Written by Tom Deehan on Oct 10, 2017. Posted in Incentive News

Kansas City raises local film incentive to increase production activity

The Kansas City Council has voted to increase their local film incentive, changing the highest available rebate to 10% - an overall increase of 2.5%. The move will allow Kansas City to attract more productions than ever before, providing ample work for local labour.

Kansas City, Missouri, Film, Filming, Production, Industry, Locations, News, Articles, Editorial, Publishing, Content, Tax, Rebate, Incentive, ProgrammeKansas City Film Commissioner, Stephane Scupham states: "a 10% rebate makes Kansas City a more competitive destination for attracting a variety of production types, including films, television shows, commercials and more. These productions give KC national exposure, which helps attract visitors, sustain and support job growth and generate substantial economic impact to the entire metropolitan area. Increasing our destination’s ‘seen on screen’ exposure increases KC’s brand reach and awareness. The incentive is a key driver in marketing KC as a valuable destination for film, TV and commercial production for business.”

Megan Crigger, Director of Creative Services for the City of Kansas City adds: "since the Film Development Programme was approved in 2016, more than three quarters of a million dollars was spent on goods and services in Kansas City, MO related to film production. This spend resulted in more than 200 film industry jobs. The update to the programme ensures that Kansas City remains competitive and that the creative and economic momentum continues.”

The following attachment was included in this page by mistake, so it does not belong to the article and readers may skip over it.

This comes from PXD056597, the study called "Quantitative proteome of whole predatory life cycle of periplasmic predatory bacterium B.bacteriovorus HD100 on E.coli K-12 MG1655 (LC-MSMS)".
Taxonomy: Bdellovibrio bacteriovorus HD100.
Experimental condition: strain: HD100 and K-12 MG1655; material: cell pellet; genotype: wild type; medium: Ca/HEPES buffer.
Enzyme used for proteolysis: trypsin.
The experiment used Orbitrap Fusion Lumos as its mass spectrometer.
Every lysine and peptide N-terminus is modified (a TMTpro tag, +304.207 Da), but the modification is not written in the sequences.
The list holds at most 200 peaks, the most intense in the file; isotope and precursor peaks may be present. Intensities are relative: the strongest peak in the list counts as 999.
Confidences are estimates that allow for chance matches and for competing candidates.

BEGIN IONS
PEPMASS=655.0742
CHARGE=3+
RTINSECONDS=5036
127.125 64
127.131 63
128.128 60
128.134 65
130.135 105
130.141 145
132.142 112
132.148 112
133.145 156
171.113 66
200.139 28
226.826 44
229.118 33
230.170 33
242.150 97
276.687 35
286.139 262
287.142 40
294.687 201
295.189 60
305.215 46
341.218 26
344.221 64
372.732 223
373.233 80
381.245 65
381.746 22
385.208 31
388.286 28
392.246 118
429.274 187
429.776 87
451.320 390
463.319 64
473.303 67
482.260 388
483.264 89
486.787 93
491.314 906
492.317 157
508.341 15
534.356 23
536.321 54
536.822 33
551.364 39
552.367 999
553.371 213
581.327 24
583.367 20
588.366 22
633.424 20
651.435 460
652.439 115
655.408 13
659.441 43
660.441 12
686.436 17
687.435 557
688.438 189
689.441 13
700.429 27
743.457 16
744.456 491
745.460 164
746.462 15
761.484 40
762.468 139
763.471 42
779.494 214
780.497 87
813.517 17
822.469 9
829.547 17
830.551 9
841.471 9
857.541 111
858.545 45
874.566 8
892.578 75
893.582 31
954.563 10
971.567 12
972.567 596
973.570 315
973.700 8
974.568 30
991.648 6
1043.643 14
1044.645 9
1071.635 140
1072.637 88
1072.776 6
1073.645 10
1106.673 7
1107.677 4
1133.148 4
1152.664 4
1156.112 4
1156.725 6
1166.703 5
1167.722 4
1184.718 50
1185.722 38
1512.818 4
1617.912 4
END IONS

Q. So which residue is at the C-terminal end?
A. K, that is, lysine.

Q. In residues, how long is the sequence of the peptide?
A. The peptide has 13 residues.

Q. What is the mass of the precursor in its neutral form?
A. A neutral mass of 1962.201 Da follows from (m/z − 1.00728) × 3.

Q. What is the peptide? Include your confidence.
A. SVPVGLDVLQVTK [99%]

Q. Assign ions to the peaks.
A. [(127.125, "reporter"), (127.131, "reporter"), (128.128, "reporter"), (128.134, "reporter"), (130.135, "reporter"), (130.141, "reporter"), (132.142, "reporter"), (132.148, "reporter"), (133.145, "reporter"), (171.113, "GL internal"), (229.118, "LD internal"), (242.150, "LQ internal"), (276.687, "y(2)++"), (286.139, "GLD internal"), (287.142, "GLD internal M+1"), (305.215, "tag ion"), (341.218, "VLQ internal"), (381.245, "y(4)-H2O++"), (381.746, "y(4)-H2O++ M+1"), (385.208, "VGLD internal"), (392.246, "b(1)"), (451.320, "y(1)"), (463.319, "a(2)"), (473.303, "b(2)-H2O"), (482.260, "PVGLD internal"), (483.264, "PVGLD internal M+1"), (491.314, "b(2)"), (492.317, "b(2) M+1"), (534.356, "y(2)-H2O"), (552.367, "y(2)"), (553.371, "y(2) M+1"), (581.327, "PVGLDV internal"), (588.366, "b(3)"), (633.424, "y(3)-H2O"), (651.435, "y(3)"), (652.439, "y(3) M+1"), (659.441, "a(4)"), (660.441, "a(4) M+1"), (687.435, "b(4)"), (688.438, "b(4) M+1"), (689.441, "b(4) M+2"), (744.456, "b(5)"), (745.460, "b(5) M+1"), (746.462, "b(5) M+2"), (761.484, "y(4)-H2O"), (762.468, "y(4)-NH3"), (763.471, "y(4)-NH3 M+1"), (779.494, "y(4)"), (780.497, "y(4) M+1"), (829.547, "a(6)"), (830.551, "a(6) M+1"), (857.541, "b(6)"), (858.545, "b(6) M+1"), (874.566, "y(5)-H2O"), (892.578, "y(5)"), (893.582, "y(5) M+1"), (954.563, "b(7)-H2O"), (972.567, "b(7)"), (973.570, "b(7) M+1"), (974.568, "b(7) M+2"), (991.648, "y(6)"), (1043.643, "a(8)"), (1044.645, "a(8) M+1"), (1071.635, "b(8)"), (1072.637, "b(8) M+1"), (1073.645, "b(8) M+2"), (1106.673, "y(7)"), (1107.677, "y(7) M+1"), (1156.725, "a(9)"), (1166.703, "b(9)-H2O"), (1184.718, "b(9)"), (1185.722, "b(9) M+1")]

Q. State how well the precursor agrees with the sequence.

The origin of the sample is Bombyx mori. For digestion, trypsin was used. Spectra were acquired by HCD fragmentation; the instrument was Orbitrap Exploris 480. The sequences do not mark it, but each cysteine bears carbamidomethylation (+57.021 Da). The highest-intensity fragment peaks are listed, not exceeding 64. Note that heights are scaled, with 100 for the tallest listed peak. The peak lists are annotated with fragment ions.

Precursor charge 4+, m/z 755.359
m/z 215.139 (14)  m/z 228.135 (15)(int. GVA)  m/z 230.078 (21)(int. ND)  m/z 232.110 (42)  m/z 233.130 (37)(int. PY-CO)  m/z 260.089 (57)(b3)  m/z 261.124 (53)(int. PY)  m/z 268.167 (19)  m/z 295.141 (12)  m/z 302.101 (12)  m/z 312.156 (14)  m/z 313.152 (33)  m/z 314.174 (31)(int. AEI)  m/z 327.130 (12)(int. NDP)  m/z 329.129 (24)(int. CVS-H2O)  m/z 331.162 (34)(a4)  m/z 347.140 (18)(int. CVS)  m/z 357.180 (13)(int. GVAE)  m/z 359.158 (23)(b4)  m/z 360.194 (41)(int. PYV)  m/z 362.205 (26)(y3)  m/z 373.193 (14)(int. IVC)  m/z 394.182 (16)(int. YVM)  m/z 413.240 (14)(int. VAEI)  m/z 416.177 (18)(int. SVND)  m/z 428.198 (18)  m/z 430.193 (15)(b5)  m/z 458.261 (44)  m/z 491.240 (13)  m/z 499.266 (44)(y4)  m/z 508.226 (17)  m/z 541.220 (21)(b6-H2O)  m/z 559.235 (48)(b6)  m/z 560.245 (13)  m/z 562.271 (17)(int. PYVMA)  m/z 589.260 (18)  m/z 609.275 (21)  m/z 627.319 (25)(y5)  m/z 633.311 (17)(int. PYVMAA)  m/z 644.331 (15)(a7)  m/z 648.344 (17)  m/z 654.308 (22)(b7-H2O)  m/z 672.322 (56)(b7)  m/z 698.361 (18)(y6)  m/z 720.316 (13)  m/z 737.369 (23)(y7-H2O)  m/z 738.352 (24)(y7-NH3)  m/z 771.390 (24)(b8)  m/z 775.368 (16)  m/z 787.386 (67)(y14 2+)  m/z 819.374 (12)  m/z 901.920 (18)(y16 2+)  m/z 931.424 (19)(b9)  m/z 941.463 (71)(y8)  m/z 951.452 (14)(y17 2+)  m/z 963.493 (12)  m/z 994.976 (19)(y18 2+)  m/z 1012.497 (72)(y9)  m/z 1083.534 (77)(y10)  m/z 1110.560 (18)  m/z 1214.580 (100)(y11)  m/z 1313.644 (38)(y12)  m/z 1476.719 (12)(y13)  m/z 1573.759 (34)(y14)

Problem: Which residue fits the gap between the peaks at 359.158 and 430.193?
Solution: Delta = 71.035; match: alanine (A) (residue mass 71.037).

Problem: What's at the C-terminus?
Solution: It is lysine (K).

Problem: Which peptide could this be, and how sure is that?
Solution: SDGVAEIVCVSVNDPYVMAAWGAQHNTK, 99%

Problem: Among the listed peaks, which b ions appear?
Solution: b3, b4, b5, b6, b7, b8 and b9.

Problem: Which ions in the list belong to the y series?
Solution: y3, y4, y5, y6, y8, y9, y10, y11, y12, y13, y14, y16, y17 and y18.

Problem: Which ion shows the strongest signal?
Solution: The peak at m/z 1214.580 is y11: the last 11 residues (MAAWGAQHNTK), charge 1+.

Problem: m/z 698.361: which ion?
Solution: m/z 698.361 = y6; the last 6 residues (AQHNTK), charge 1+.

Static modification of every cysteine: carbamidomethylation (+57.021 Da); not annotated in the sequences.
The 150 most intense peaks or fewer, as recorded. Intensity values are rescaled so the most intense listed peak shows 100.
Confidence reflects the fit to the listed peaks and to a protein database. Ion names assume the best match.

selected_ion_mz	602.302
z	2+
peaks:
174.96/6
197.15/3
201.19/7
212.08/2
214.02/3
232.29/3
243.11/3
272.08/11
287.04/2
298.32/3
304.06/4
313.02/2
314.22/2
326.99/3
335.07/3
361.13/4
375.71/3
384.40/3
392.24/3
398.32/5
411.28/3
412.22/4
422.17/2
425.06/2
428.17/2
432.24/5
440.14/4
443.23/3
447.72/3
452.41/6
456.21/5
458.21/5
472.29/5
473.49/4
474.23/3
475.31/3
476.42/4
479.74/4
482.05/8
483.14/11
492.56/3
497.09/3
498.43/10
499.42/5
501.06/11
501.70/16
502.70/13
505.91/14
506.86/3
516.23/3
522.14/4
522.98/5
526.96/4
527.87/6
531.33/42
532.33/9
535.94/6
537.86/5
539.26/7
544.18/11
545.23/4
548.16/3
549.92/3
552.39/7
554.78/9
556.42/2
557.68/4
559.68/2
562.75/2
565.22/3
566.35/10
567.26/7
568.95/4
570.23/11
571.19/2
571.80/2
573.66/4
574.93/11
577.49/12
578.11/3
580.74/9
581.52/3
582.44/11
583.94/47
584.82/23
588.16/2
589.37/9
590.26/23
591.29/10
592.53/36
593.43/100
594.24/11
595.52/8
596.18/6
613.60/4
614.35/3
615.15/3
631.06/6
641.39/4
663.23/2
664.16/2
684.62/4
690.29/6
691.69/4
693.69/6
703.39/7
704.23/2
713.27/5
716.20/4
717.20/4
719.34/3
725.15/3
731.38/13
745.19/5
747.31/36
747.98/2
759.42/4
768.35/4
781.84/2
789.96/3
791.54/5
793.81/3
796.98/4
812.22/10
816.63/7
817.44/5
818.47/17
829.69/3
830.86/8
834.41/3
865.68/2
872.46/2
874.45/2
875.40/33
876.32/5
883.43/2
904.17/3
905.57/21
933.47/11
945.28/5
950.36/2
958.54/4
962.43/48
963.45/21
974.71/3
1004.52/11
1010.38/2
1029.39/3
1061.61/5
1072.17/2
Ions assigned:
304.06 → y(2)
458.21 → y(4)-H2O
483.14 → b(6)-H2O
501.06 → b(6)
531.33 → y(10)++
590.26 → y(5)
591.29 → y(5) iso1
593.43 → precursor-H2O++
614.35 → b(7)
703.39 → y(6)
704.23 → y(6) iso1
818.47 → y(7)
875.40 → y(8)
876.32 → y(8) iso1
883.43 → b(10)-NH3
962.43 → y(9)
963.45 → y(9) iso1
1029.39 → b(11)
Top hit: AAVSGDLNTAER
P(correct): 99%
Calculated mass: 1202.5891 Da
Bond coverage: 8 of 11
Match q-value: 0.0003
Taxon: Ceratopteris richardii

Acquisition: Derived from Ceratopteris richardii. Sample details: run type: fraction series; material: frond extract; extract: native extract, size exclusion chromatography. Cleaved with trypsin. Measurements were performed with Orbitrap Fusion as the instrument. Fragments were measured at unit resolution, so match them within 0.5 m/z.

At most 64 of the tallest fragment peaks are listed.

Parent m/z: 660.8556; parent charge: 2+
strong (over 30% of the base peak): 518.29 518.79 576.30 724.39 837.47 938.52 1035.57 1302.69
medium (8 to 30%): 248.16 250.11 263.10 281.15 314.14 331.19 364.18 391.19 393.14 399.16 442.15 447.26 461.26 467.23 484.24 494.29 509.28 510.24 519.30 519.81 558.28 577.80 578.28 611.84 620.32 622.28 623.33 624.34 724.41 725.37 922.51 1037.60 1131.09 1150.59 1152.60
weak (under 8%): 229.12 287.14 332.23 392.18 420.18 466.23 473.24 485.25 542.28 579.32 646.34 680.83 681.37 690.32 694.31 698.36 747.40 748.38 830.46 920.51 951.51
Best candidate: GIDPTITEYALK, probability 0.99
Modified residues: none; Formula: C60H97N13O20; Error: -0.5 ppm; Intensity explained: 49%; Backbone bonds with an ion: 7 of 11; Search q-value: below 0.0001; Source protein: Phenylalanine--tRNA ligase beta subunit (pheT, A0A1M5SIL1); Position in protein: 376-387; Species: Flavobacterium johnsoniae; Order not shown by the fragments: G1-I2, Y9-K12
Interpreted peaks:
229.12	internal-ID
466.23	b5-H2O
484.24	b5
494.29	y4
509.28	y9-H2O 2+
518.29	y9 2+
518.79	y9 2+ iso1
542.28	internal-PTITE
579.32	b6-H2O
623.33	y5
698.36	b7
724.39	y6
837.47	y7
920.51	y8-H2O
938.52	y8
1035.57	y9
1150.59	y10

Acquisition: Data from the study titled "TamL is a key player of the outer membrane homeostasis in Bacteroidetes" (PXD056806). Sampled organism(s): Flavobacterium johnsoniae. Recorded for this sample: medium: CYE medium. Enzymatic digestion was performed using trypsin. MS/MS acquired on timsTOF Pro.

A state-wide incentive was once available in Missouri until lawmakers allowed the programme to expire in 2014. One of the last projects to access the incentive was David Fincher’s Gone Girl, which invested close to USD8 million into the local economy.

The Kansas City Council introduced the local incentive in 2016, providing rebates between 3.5-7% on locally incurred expenditure. An additional 0.5% is also available in marketing bonuses.

A required minimum spend of USD50,000 is required for television shows, increasing to USD100,000 in the case of feature films.

The upcoming film, All Creatures Here Below, was the first project to access the local incentive.

Dedicated incentive programmes are key to attracting producers to shoot in specific locations. States such as Florida and Alaska have seen their production rates plummet after deciding to discontinue their respective incentives.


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